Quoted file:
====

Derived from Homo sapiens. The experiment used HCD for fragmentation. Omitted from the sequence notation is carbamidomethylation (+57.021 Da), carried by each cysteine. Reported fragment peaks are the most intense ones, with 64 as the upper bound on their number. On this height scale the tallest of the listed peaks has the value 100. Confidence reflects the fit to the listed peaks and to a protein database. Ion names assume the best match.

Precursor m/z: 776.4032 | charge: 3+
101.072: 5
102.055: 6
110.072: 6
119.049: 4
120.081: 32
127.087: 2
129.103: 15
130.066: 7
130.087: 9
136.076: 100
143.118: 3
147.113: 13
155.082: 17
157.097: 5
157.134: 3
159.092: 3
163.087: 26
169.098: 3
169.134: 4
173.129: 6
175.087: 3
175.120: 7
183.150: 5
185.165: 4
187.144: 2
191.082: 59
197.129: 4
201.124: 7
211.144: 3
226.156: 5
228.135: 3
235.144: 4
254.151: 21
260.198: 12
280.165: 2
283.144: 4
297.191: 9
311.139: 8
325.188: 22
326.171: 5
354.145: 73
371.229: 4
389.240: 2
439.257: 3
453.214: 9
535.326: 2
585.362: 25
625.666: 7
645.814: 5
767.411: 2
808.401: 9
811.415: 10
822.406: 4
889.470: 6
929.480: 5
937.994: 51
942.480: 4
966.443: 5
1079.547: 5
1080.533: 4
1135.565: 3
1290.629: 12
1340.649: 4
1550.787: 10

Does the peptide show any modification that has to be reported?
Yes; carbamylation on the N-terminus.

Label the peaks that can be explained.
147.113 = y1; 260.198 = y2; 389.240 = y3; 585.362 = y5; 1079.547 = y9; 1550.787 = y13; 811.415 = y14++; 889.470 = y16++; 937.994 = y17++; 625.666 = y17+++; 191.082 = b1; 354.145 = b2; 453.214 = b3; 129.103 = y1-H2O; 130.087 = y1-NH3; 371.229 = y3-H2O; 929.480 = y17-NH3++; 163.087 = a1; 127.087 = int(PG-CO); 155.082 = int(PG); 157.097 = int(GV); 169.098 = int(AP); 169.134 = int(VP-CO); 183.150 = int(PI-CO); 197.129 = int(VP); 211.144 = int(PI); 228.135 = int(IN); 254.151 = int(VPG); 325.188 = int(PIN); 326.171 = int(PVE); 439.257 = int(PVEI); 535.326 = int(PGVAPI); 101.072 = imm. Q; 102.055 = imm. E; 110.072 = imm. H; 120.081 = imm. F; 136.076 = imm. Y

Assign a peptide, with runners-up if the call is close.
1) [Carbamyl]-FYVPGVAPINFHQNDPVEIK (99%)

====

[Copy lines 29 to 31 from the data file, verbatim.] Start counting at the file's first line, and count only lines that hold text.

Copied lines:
197.129: 4
201.124: 7
211.144: 3